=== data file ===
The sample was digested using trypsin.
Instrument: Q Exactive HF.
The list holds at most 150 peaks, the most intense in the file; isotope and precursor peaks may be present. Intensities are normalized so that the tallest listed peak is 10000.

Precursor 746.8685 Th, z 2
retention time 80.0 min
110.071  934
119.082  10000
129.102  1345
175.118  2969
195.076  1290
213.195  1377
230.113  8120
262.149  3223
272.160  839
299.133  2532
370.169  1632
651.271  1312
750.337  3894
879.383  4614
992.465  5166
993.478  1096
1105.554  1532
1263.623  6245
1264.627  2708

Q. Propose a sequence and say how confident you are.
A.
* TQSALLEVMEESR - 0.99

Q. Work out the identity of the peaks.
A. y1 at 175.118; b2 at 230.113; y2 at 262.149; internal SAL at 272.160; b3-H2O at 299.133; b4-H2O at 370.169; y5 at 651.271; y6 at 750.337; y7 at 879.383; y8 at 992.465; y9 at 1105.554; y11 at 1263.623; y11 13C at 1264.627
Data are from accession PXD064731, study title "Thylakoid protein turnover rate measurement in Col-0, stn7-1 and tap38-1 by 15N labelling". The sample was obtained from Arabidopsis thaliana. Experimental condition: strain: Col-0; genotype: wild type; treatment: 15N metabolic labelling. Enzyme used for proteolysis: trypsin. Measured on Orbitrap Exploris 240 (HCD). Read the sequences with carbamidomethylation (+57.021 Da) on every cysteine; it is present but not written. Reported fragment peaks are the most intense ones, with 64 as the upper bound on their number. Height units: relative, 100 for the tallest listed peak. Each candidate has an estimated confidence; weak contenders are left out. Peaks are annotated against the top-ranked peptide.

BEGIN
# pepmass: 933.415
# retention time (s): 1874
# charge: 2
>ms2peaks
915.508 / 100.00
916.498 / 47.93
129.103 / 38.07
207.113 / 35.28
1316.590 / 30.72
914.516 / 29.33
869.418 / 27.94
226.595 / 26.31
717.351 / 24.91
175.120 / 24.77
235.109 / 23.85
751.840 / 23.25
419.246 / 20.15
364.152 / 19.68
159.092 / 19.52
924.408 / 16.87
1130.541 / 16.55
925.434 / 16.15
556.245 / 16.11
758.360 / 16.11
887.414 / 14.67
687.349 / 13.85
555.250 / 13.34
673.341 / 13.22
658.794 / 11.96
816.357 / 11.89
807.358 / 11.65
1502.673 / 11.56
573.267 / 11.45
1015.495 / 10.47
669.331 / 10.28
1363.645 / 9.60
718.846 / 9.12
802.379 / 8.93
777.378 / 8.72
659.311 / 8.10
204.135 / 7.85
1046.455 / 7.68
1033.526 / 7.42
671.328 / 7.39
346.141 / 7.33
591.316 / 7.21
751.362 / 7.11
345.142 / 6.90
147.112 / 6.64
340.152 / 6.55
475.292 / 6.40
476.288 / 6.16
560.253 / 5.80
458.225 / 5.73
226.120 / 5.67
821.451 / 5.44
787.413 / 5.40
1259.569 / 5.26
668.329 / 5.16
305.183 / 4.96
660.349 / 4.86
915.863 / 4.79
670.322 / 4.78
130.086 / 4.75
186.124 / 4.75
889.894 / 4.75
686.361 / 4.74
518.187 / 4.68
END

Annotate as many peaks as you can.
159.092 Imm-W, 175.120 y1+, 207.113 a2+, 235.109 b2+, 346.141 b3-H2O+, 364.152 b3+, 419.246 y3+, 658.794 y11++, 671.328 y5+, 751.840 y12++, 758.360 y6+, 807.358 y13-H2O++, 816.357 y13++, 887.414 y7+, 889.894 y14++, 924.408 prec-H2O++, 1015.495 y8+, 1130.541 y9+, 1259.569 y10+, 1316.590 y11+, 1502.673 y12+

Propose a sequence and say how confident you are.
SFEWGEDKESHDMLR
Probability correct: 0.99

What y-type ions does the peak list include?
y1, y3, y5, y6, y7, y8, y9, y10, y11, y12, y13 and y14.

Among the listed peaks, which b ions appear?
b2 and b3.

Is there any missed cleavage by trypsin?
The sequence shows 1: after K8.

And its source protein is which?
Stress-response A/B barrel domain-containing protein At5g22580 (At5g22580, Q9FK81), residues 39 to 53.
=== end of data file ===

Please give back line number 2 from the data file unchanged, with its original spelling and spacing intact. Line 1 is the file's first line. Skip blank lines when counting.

Instrument: Q Exactive HF.